Adams has a rich collection of adages: “Yes, I do hang out with the boys at night,” he likes to say of his work-life balance, “but I get up with the men in the morning.” But beyond the showmanship, the gregarious 61-year-old vegan seems intent on changing the mood, and fate, of the city by sheer force of will.

“When a mayor has swagger, the city has swagger,” Adams said earlier this month. “That’s what has been missing in the city.”

Like so much else Adams says, his promise of “swagger” struck an immediate nerve. The New Yorker magazine, days after the remark, ran a headline nodding to the term, then asking: “What Else Does He Have?”

The question is due an answer, perhaps sooner than many expected. Adams’ appeal to voters last year covered lots of ground — there are no one-note political victories in citywide elections here — but did not, as some of his opponents noted during the Democratic primary, offer a big policy idea, like former Mayor Bill de Blasio’s successful first-term pledge to institute free pre-Kindergarten.

Adams’ early days have also invited controversy. He has been defiant in his support for “punitive segregation” at Rikers Island, over the concerns of advocates who had put in place a ban on solitary confinement (Adams insists the difference is more than semantic), while swatting away at ethics concerns — like those that followed the appointment of his brother to an NYPD job that includes handling Adams’ security detail. (He told CNN the NYC Conflicts of Interest Board is reviewing the issue.)

But for Adams, who ran on law and order — but equitably administered — and embraced the national spotlight when it turned his way after victory, the recent spike in sensational acts of deadly violence poses an immediate and critical threat to his young tenure and political brand.

Adams previewed the next steps on Sunday during an appearance on CNN’s “State of the Union,” immediately pointing to plans to “reinstitute a newer version of (a) modified plainclothes, anti-gun unit.” An earlier version of the controversial unit was effectively disbanded in 2020, when about 600 officers were reassigned to new roles across the department.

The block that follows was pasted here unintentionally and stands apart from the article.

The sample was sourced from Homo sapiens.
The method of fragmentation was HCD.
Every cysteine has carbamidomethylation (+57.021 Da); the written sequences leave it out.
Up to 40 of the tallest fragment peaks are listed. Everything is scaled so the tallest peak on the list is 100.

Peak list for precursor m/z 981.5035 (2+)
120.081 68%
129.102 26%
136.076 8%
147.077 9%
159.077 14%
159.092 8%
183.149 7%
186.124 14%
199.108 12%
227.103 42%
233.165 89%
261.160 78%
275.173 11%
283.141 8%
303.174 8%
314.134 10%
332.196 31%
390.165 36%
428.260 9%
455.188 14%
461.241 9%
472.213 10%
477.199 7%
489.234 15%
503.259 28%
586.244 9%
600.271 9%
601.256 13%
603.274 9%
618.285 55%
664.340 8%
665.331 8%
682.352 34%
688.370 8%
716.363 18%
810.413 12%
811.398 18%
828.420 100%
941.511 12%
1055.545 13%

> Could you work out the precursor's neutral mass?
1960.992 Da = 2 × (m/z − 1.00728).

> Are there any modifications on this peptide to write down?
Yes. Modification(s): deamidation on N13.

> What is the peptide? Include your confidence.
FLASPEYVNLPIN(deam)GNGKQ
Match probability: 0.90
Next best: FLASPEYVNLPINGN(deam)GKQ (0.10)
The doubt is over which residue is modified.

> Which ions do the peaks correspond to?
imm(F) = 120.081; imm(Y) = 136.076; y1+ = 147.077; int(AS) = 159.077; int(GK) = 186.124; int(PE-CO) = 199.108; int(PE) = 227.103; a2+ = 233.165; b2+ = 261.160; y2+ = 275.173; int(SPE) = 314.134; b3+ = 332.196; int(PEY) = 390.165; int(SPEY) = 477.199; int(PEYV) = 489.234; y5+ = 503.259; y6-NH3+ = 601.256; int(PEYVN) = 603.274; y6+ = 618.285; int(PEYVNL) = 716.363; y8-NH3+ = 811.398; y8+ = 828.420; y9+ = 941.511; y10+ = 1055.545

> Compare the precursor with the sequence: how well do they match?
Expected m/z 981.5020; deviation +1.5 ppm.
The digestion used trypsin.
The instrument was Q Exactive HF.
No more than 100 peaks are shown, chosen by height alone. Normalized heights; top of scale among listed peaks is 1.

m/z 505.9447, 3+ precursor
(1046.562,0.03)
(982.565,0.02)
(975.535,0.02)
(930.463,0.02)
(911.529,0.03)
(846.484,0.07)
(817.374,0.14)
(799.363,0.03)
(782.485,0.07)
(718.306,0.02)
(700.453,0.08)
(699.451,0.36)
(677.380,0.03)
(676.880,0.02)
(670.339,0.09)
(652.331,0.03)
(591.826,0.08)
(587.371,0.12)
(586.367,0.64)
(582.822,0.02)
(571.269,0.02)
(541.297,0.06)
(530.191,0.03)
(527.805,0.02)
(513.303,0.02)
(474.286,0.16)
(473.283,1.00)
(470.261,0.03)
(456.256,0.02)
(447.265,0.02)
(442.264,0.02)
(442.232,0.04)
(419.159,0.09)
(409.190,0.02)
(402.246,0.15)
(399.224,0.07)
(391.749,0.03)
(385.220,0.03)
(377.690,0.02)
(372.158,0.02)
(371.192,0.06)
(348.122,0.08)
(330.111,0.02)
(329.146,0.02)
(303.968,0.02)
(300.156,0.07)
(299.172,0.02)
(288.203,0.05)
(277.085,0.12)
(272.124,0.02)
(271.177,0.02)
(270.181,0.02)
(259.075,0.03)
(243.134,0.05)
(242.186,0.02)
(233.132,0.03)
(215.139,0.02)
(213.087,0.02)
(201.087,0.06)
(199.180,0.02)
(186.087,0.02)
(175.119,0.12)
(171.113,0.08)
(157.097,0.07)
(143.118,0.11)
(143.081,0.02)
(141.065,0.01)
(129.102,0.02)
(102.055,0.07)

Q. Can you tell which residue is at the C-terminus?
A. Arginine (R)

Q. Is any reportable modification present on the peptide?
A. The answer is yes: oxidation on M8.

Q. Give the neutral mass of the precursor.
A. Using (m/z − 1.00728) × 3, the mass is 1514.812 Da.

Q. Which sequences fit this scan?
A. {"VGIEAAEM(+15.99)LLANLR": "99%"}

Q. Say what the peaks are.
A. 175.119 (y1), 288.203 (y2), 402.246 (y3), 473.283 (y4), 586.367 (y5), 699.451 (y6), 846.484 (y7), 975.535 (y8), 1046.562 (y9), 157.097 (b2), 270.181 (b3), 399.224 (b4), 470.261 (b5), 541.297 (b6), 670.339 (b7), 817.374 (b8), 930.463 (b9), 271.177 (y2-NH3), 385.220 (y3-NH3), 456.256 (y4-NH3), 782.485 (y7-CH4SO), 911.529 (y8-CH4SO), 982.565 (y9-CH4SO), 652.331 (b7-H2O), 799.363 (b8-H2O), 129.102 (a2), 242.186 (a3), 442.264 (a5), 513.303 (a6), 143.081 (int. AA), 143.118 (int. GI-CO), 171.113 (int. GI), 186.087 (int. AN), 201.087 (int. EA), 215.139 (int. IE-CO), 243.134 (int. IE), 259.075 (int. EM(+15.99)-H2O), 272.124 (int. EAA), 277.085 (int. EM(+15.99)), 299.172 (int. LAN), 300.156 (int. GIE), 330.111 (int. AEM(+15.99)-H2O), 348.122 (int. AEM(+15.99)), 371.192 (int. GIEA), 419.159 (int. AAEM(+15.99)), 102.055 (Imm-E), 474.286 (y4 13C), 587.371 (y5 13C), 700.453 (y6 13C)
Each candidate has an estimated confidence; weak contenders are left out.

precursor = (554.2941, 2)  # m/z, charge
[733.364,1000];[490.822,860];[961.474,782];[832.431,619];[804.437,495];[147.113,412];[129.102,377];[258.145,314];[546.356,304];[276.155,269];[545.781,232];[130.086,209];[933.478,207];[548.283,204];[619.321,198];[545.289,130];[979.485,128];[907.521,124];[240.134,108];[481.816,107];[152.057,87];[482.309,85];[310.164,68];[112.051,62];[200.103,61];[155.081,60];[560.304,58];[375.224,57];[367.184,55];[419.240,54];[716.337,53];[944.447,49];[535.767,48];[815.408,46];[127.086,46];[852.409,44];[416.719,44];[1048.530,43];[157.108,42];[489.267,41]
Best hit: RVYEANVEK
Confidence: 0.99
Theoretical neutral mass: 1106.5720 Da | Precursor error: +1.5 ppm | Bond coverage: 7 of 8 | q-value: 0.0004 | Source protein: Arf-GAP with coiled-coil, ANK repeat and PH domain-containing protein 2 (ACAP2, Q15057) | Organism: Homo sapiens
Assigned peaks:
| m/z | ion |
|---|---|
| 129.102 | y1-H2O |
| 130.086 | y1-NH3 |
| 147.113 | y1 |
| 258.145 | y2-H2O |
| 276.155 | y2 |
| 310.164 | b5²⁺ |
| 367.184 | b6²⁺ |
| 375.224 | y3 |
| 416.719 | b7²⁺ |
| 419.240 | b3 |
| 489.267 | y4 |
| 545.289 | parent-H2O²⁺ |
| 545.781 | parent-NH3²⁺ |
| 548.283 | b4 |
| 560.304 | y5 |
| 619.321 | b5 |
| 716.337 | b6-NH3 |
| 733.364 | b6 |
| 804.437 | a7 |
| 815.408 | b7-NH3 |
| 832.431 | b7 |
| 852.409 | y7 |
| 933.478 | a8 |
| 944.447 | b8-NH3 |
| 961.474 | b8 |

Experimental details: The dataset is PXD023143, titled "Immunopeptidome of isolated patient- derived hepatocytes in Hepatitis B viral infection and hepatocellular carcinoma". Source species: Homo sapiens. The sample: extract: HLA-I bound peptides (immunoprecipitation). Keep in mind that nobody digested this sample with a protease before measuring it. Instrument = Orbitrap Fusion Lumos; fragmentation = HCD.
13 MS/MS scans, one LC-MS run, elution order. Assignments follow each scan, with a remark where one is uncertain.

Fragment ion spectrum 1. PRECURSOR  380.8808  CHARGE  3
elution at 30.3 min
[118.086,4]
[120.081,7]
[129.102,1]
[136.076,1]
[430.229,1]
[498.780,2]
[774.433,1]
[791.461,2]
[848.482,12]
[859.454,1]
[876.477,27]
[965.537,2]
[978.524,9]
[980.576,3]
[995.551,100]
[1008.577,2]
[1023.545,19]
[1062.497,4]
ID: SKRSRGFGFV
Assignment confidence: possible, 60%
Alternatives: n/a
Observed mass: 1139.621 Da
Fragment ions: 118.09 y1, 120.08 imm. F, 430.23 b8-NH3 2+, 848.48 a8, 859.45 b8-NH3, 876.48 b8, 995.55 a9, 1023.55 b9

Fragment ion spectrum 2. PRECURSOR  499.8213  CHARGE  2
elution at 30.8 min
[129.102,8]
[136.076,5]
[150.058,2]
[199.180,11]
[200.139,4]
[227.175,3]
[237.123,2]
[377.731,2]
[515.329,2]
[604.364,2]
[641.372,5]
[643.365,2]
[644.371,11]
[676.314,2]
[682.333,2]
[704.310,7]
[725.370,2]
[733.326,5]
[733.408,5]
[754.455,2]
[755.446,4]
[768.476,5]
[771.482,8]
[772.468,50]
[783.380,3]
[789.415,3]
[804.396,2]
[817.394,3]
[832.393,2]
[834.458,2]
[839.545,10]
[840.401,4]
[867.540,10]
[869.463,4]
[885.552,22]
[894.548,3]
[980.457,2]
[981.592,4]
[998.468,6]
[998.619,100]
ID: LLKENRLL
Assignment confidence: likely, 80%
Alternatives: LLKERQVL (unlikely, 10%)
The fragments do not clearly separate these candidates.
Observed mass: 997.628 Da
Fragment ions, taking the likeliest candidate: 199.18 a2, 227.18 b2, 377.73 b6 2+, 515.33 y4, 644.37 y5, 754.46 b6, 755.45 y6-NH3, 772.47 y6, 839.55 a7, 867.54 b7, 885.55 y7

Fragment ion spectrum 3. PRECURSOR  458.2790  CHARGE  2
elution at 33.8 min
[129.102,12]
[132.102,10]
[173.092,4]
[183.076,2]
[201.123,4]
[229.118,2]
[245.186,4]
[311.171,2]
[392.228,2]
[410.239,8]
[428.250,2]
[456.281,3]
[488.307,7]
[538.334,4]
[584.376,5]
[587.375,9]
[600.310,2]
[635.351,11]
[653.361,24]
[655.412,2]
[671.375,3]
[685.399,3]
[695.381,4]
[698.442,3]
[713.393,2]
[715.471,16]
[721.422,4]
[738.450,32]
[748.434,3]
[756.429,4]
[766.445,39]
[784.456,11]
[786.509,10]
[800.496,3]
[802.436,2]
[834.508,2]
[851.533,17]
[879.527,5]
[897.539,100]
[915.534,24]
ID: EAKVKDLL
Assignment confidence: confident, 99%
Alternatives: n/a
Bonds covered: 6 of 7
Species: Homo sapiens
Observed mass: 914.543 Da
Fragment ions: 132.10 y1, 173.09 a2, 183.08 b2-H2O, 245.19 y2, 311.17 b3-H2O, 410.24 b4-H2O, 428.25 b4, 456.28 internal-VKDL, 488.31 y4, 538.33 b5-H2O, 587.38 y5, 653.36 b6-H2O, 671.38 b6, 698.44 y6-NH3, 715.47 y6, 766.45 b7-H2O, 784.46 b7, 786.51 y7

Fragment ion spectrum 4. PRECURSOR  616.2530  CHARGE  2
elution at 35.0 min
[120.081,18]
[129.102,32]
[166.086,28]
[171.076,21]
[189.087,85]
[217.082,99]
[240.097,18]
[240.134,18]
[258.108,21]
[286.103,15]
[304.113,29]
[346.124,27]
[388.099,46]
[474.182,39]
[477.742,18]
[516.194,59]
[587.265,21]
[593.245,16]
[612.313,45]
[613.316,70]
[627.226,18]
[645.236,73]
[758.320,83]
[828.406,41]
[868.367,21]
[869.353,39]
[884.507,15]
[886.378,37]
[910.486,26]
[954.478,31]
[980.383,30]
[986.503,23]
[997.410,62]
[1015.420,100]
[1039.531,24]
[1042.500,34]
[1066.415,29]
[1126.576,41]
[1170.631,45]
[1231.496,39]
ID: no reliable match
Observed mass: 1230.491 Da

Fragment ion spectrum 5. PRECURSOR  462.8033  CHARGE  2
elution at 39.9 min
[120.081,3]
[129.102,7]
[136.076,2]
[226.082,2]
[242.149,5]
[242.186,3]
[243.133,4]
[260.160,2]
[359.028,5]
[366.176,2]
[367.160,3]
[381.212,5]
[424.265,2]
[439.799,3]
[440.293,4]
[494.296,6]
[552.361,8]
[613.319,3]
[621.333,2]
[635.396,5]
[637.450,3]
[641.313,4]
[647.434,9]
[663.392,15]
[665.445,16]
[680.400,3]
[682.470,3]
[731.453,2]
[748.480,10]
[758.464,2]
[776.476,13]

“I talked about this on the campaign trail. Our team has done the proper analysis. And now we’re going to deploy that,” Adams said, before talking up his partnership with Democratic Gov. Kathy Hochul, who replaced Andrew Cuomo following his resignation last summer and has been especially attentive to the city as she campaigns for election to a full term this year.

Adams and Hochul came together during the new mayor’s first week on the job with the unveiling of a joint effort to address both crime and homelessness in the massive transit system with a combination of beefed up policing and state-sponsored blitz of social workers to aid those in need.

“This is where you don’t need to be siloed or have turf battles, you team together, that’s how it works,” Hochul said at the event. “That’s what’s been missing.”

The message to New Yorkers was clear: the new governor and mayor would not provide an encore of the endless, self-defeating infighting between their predecessors, Cuomo and de Blasio.

Adams’ standing with voters appears solid from early polling. But de Blasio, who left office at the end of 2021 as a widely maligned figure, also enjoyed early support. Adams is unlikely to fallout with New Yorkers in quite the way de Blasio had by the end of his second term, but his ability to deliver now could echo for years to come.



Read More: Analysis: Eric Adams has been mayor of NYC for 24 days. He’s already at a crossroads